The most natural objection to this first argument is that while it might be true that some of our beliefs do lead to actions that can be devastating for others, in reality most of what we believe is probably inconsequential for our fellow humans. As such, claiming as Clifford did that it is wrong in all cases to believe on insufficient evidence seems like a stretch. I think critics had a point – had – but that is no longer so. In a world in which just about everyone’s beliefs are instantly shareable, at minimal cost, to a global audience, every single belief has the capacity to be truly consequential in the way Clifford imagined. If you still believe this is an exaggeration, think about how beliefs fashioned in a cave in Afghanistan lead to acts that ended lives in New York, Paris and London. Or consider how influential the ramblings pouring through your social media feeds have become in your very own daily behaviour. In the digital global village that we now inhabit, false beliefs cast a wider social net, hence Clifford’s argument might have been hyperbole when he first made it, but is no longer so today.

The second argument Clifford provides to back his claim that it is always wrong to believe on insufficient evidence is that poor practices of belief-formation turn us into careless, credulous believers. Clifford puts it nicely: ‘No real belief, however trifling and fragmentary it may seem, is ever truly insignificant; it prepares us to receive more of its like, confirms those which resembled it before, and weakens others; and so gradually it lays a stealthy train in our inmost thoughts, which may someday explode into overt action, and leave its stamp upon our character.’ Translating Clifford’s warning to our interconnected times, what he tells us is that careless believing turns us into easy prey for fake-news pedlars, conspiracy theorists and charlatans. And letting ourselves become hosts to these false beliefs is morally wrong because, as we have seen, the error cost for society can be devastating. Epistemic alertness is a much more precious virtue today than it ever was, since the need to sift through conflicting information has exponentially increased, and the risk of becoming a vessel of credulity is just a few taps of a smartphone away.

Clifford’s third and final argument as to why believing without evidence is morally wrong is that, in our capacity as communicators of belief, we have the moral responsibility not to pollute the well of collective knowledge. In Clifford’s time, the way in which our beliefs were woven into the ‘precious deposit’ of common knowledge was primarily through speech and writing. Because of this capacity to communicate, ‘our words, our phrases, our forms and processes and modes of thought’ become ‘common property’. Subverting this ‘heirloom’, as he called it, by adding false beliefs is immoral because everyone’s lives ultimately rely on this vital, shared resource.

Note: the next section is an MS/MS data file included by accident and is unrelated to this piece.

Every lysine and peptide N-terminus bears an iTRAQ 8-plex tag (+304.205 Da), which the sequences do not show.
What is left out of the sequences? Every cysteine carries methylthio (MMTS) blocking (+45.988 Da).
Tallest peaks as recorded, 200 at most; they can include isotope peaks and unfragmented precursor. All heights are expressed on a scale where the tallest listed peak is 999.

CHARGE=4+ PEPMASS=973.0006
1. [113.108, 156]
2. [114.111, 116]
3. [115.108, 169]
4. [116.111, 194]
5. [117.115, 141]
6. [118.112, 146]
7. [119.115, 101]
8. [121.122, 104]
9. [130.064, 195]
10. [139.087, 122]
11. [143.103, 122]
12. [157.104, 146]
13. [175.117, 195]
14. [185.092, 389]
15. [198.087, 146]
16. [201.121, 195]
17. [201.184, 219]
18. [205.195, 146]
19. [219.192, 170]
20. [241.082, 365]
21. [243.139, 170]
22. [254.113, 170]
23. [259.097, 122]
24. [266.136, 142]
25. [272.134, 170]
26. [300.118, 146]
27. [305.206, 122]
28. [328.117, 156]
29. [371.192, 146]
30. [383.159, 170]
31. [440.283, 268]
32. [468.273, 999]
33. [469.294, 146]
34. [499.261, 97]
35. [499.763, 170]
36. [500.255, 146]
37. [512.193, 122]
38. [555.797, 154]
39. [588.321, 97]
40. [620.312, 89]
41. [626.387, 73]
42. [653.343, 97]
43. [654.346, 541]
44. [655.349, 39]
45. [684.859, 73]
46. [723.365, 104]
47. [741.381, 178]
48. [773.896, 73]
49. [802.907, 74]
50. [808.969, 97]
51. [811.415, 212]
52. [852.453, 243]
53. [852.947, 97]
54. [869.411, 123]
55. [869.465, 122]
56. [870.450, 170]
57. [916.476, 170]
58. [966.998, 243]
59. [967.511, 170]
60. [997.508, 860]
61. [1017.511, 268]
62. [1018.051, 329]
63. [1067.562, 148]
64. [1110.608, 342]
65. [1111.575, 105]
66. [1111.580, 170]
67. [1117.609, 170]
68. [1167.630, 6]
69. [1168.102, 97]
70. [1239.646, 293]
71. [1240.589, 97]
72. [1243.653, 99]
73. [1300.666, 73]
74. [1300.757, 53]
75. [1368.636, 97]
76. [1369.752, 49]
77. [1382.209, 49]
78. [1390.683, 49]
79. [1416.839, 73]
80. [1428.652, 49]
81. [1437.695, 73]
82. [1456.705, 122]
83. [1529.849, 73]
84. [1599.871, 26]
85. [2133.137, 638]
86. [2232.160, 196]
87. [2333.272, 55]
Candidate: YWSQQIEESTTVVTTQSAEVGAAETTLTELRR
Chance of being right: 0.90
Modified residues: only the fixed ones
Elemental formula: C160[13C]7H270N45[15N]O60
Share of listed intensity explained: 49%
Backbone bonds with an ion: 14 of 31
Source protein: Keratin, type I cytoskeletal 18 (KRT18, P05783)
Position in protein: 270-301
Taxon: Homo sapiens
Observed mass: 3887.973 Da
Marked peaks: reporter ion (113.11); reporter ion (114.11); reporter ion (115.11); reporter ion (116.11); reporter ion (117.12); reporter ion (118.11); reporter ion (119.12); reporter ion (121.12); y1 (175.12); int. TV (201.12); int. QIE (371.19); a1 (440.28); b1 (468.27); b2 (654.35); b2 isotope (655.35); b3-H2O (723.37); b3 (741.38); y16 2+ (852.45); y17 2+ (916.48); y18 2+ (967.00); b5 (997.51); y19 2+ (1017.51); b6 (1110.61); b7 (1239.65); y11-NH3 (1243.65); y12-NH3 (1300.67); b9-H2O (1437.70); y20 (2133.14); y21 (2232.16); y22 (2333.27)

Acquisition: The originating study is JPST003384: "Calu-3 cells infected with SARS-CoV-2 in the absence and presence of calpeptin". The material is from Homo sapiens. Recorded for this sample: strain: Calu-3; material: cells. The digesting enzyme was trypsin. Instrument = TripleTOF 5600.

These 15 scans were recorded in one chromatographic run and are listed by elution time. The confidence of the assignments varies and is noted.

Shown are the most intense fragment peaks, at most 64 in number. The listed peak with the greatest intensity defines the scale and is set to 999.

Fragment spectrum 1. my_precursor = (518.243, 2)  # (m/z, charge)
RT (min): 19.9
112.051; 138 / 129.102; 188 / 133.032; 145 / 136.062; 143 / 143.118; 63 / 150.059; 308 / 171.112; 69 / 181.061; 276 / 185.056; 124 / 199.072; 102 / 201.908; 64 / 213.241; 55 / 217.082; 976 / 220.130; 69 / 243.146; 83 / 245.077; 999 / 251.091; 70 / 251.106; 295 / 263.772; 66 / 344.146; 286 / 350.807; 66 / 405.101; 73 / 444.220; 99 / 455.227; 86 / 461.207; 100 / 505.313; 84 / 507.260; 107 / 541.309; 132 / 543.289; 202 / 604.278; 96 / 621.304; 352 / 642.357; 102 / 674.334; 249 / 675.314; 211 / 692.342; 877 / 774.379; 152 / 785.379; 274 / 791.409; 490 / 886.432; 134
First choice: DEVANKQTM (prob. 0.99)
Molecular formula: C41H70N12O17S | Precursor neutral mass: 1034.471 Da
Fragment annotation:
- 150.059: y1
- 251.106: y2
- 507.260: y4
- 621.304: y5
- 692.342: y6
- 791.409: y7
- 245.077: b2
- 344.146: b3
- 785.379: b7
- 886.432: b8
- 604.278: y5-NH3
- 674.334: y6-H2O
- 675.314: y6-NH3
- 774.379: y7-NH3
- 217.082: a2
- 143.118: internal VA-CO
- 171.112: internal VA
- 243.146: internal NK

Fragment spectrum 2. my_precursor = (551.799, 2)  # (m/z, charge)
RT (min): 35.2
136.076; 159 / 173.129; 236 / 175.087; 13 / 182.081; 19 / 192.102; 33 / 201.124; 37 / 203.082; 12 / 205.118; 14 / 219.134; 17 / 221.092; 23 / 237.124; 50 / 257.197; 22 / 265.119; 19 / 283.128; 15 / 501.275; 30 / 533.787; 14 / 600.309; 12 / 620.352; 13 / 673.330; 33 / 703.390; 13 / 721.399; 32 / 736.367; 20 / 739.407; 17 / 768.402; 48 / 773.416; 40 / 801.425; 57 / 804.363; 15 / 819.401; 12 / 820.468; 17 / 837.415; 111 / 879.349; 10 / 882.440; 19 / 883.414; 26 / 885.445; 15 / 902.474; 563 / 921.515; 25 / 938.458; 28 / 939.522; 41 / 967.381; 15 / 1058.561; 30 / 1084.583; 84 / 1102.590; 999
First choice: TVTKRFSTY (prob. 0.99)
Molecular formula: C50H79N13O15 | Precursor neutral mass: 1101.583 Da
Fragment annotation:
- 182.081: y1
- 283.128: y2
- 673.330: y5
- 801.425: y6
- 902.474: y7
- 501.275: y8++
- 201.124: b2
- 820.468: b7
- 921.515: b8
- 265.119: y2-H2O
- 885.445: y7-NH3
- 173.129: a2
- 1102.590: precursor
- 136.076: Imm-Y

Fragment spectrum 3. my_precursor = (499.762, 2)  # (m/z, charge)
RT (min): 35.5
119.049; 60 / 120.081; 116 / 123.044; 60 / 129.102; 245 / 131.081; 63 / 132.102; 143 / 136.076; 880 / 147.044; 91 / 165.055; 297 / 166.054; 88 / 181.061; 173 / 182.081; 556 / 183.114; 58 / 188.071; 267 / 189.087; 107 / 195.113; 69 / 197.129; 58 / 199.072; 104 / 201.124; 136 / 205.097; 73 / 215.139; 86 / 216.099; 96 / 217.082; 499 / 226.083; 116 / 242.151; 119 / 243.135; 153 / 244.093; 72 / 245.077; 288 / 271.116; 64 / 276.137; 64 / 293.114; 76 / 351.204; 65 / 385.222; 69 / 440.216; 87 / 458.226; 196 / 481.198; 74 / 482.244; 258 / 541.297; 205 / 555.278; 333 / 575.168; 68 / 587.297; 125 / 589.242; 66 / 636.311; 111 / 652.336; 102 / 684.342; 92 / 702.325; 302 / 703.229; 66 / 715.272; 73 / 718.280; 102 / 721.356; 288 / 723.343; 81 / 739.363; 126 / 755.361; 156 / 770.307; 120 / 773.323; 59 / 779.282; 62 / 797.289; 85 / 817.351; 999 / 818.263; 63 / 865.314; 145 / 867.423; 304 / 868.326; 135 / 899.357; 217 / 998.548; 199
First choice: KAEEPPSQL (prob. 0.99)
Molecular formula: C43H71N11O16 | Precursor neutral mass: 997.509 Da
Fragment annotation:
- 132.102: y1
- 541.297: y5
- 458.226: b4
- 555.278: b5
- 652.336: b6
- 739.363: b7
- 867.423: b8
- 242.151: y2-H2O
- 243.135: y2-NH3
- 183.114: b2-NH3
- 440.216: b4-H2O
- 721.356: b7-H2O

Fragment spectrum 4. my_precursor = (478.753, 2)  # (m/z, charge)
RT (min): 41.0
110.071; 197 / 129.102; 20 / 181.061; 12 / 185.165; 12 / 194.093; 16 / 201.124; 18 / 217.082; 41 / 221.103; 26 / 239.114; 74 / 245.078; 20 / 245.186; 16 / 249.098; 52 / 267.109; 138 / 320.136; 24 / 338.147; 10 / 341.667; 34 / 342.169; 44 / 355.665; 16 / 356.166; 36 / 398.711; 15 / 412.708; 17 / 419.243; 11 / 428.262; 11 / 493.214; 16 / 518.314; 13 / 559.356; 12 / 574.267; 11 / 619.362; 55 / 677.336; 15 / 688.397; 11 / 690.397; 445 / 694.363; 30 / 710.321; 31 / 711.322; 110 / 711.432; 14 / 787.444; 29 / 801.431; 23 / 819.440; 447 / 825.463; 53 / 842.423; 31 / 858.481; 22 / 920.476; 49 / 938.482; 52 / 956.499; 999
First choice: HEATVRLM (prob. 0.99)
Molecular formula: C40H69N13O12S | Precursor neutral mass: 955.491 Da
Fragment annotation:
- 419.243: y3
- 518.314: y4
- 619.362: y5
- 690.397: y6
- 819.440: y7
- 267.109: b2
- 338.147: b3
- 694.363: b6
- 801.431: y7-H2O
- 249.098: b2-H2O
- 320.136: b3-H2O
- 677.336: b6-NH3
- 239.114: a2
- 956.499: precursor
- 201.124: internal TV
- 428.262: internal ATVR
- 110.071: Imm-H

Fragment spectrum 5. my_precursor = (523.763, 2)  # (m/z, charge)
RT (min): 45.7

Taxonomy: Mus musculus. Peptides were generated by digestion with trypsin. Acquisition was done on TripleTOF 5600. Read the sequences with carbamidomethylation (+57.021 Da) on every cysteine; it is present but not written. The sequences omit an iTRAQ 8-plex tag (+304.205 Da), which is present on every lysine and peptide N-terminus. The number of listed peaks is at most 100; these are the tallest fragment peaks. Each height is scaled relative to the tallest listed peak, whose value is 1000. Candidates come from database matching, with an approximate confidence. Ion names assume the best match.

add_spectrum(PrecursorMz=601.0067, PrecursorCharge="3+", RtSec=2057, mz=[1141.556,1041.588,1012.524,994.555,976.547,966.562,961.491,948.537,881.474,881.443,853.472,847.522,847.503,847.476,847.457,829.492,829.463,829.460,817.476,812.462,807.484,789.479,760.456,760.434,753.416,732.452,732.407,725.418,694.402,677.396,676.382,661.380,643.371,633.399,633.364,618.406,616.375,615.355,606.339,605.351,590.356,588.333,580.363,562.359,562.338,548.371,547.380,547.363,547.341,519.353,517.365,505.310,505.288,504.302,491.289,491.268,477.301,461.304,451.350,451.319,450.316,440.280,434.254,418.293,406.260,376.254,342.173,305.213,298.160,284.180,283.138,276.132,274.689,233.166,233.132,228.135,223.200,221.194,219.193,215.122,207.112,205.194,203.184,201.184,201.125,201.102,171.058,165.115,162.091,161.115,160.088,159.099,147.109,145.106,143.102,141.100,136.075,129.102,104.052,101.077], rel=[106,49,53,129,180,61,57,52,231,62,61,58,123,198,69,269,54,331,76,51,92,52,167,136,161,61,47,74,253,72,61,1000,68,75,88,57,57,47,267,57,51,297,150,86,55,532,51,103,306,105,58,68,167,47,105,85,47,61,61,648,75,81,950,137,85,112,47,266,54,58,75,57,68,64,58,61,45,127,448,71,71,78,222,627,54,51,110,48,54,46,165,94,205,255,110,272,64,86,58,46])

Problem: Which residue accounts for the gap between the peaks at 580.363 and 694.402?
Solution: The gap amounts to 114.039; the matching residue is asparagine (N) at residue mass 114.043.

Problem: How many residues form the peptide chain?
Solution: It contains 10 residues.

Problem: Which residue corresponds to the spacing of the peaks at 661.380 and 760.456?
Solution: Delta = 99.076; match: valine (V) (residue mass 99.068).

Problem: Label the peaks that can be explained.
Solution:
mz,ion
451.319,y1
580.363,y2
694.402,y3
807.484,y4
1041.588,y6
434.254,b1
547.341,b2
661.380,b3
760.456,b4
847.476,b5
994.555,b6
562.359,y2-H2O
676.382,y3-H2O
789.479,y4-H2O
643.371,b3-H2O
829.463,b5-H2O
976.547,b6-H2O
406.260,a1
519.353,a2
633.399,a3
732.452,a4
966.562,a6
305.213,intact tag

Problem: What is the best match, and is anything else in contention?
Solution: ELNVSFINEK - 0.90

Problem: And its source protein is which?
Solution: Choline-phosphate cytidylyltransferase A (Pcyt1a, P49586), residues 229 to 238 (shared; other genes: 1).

While Clifford’s final argument rings true, it again seems exaggerated to claim that every little false belief we harbour is a moral affront to common knowledge. Yet reality, once more, is aligning with Clifford, and his words seem prophetic. Today, we truly have a global reservoir of belief into which all of our commitments are being painstakingly added: it’s called Big Data. You don’t even need to be an active netizen posting on Twitter or ranting on Facebook: more and more of what we do in the real world is being recorded and digitised, and from there algorithms can easily infer what we believe before we even express a view. In turn, this enormous pool of stored belief is used by algorithms to make decisions for and about us. And it’s the same reservoir that search engines tap into when we seek answers to our questions and acquire new beliefs. Add the wrong ingredients into the Big Data recipe, and what you’ll get is a potentially toxic output. If there was ever a time when critical thinking was a moral imperative, and credulity a calamitous sin, it is now.Aeon counter – do not remove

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Francisco Mejia Uribe 是投資銀行高盛集團在香港的執行總監,擁有哥倫比亞波哥大安第斯大學的哲學及經濟學位,其網誌為:The Philosopher Blog

Francisco Mejia Uribe is an executive director at Goldman Sachs in Hong Kong. He has degrees in philosophy and economics from the University of Los Andes in Bogotá, Colombia, and blogs at The Philosopher Blog.

This article was originally published at Aeon and has been republished under Creative Commons.